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Bernanke And The Builders
After a half-decade in the doldrums, homebuilders appear to be back in business. The four largest players in the industry, PulteGroup (PHM), Toll Brothers (TOL), Lennar (LEN), and D.R. Horton (DHI) have recovered strongly over the past two years, and have gained market share. But with the Federal Reserve suggesting it may soon start to change its tune, and mortgage rates moving higher recently after years of historic declines, risks are emerging.
The future of these companies is difficult to predict based on their recent history, due to the mega-cycle of the past decade. The industry saw an explosion of revenues during the real estate boom years of 2000-2007. Pultegroup, a builder of single family homes and residential subdivisions, for example, saw revenues rise from $25.01 to $57.17 per share over that period, while Toll Brothers, which builds luxury homes, townhouses, and condominiums, saw an increase from $12.51 to $37.39. Profits, meanwhile, increased more than fourfold for both companies, sending their share prices to all-time highs.
Then came the housing recession. Years of inflated home prices had led to a surge of overbuilding, which left the market with a huge overhang of housing inventory. The resulting drop in home prices led to years of staggering losses for homebuilders and significant inventory impairments, as building activity came to a screeching halt. From 2005 to 2011, new home sales declined by over 75%, and investors seemed to have given up on the industry by late 2011, with most of these companies’ stock prices hitting multi-year lows in the process.
During these lean years, there has been a silver lining for the four biggest homebuilders. Since the recession of 2007-2009, they have raised their market share substantially, in part by purchasing smaller competitors who are struggling to get financing from regional lenders who have raced to cut their exposure to housing, or have imposed much tougher financing terms after being burned in the last housing down cycle. As in many other industries, the participants with the lowest cost of capital tend to have a competitive advantage, and in this industry, the big four have the advantage.
Since 2011, the industry has seen an impressive rebound. Building activity has resumed, albeit at much lower rates than during the boom years. Furthermore, due in large part to earlier record low interest rates for mortgages, home prices and home sales have increased strongly over the past year.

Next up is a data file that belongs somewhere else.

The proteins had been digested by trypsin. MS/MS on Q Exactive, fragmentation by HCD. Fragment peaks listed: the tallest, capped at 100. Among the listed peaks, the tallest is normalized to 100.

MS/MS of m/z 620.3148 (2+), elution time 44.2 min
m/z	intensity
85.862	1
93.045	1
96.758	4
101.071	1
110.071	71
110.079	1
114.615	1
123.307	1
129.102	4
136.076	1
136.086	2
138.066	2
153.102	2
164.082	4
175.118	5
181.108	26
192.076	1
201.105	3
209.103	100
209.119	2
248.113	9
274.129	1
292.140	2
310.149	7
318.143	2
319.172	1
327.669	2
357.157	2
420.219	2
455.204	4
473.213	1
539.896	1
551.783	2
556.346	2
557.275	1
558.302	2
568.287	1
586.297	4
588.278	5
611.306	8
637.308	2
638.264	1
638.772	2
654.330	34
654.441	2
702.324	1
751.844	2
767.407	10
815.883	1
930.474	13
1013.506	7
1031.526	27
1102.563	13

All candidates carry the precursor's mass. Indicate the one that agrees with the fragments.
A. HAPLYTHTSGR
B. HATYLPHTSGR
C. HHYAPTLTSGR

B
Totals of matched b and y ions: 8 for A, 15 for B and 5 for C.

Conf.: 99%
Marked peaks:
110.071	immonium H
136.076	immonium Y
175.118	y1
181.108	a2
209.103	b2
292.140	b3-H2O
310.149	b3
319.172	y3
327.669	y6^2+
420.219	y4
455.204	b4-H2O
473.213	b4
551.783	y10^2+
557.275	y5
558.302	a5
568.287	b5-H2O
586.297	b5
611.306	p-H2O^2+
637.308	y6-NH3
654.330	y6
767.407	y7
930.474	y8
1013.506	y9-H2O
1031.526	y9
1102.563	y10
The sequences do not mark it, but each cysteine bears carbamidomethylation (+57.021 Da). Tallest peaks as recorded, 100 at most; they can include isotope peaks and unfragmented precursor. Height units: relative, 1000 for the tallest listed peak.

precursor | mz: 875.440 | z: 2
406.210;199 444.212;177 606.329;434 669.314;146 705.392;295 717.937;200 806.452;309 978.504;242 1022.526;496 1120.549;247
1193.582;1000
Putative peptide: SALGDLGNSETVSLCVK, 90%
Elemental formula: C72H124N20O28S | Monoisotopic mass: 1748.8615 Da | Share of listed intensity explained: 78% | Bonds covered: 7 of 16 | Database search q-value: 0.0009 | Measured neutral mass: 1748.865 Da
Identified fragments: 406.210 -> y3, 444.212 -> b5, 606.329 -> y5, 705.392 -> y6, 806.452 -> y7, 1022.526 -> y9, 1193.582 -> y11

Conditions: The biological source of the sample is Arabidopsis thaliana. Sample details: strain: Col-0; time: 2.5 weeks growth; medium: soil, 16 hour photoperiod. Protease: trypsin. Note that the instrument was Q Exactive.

This has led many to believe that the current housing recovery is dependent on a continuation of low interest rates. Thus, stocks in the homebuilding industry have become very sensitive to any indications that the Federal Reserve’s relatively easy monetary policies of the past few years will shift.
Federal Reserve Chairman Ben Bernanke indicated in late May that the central bank may be looking to taper off its bond purchases (which are part of its quantitative easing program) later in the year, if the economy continues to recover. That sent the bond market lower, as investors had apparently been expecting the Fed’s bond purchases to remain at current levels for much longer. Investors also seem to have taken this as an indication that the Federal Reserve may send interest rates upwards sooner than had been previously expected. Since mortgage rates tend to move in line with interest rates more broadly, such rates have risen as well, though they are still low by historic standards. This chain of events has weighed on homebuilder stocks in recent months.
With the share prices currently reacting more to the Fed than to fundamentals, those willing to take a bet on a sustained housing recovery may find this to be a decent buy-in point. PulteGroup, D.R. Horton, and Toll Brothers shares, for example, are now trading at a discount to the Value Line median based on projected 2013 earnings, Lennar stock is trading at a P/E ratio that is around the Value Line median.
With new home sales and construction figures still considerably below record levels, the rebound of housing construction may only be in its early stages. There is strong upside potential for investors with a long-time horizon, as the largest homebuilders will likely benefit from increased market share as well as rising building activity.
At the time of this article’s writing, the author did not have positions in any of the companies mentioned.